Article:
Surprisingly, most children, and more specifically children with delayed language skills, have weak or underdeveloped semantic categorisation skills. They may be able to label (state the names) various nouns eg. cup, monkey, spoon, etc., but if you were to ask them to describe what they have labelled, name similar items as the one labelled or describe the item, most children would find it difficult!

There are many ways of using semantic categories to grow a child’s language;

  • You can use the activity to target ‘understanding’ (receptive language skills)
  • You can use the activity to target ‘categorisation’ (sorting)
  • You can use the activity to target ‘labelling’ (vocabulary) skills
  • You can use the activity to target expressive language skills

Using these activities to improve your child’s understanding is the easiest and best way of targeting your child’s language skills. 

Focusing on improving your child’s understanding is the best way of targeting their expressive language skills (talking). What most parents don’t realise is that before a child can talk, they must first understand. Therefore, improving their understanding is a crucial link to them improving their talking!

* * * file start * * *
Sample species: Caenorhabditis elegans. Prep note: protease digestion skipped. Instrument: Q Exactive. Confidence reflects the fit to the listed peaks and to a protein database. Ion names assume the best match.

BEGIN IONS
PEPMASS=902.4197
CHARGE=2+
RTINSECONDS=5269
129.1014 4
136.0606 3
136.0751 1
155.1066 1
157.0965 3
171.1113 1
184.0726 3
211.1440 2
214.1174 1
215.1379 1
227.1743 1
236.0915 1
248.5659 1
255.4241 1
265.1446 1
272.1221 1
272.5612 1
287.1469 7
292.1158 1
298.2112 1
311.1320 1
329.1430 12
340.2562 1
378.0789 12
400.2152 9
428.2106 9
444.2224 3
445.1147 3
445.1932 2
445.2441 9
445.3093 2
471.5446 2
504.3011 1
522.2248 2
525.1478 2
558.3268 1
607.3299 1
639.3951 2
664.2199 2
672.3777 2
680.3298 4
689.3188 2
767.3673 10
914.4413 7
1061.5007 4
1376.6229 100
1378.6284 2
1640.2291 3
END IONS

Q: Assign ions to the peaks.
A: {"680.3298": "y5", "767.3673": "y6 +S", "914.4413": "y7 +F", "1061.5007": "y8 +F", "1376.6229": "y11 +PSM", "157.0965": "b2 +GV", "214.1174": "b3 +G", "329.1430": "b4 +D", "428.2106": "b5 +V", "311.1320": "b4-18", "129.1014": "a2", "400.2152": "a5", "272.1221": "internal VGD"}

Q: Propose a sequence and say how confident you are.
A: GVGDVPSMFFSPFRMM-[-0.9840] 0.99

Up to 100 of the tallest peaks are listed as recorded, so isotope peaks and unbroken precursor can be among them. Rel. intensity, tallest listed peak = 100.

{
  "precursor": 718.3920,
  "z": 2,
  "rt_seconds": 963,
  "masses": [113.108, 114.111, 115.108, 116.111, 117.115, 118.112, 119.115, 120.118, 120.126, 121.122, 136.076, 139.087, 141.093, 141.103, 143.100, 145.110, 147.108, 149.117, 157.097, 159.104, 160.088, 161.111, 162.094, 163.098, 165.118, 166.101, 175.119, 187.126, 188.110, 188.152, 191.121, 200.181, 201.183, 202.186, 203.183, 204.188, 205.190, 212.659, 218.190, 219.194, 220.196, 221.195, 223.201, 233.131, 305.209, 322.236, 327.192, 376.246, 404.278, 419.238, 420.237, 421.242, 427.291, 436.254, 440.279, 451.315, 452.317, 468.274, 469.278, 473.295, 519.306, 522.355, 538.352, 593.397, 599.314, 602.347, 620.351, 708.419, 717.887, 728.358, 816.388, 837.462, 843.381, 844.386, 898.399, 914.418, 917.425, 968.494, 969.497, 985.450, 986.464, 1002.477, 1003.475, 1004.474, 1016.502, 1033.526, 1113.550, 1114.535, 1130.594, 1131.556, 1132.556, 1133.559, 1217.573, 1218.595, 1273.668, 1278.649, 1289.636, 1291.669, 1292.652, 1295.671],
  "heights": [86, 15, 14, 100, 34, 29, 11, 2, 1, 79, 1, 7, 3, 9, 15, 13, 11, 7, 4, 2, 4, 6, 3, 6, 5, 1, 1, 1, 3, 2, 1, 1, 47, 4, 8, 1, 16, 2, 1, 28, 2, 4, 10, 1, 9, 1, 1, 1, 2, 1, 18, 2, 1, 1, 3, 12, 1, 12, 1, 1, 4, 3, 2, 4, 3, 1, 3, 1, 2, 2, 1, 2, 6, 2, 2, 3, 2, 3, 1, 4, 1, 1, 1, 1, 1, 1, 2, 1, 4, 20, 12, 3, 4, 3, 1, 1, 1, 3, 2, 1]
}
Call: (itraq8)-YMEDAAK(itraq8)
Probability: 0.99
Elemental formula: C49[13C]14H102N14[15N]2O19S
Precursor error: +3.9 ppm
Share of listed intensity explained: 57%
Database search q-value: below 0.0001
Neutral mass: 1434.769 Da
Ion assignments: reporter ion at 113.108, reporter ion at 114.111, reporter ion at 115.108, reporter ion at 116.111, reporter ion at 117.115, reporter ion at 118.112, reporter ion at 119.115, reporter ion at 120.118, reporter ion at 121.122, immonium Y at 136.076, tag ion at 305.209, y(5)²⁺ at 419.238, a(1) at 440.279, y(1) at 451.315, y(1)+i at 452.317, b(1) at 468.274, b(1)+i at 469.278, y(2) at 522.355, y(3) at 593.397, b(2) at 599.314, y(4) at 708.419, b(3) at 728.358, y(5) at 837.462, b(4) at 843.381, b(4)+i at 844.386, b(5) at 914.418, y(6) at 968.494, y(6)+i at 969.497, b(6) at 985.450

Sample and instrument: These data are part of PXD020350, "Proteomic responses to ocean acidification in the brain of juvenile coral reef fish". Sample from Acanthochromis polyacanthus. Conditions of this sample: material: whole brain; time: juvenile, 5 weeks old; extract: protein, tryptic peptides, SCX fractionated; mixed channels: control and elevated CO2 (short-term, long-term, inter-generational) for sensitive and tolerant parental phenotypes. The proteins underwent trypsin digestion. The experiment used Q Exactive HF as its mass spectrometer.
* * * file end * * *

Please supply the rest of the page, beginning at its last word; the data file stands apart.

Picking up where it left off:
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To target understanding, use this activity in a way that doesn’t require that the child talks. For example, sorting/categorisation requires that the child places like flash cards together, as such, no talking is involved. Sorting/categorisation is therefore a task that emphasises understanding (following instructions), although it does also require thinking.

Another task that targets understanding is asking your child to point/give you a specific item. This task requires that a child is able to identify the named item and that they are able to execute the instruction as per the directive, ie. if you ask them to point, they should point; ‘give’ they should give the item to you, etc.

To target expressive language skills (talking), semantic categories activities are some of the most versatile activities to practise expressive language skills of varying complexities.

Labelling: Use this activity to practise labelling (naming) single words. This activity offers parents a great opportunity to practise words belonging to different categories, such as animals, food, clothing, transport, etc. This will grow a child’s vocabulary although it only grows their ability to label (nouns).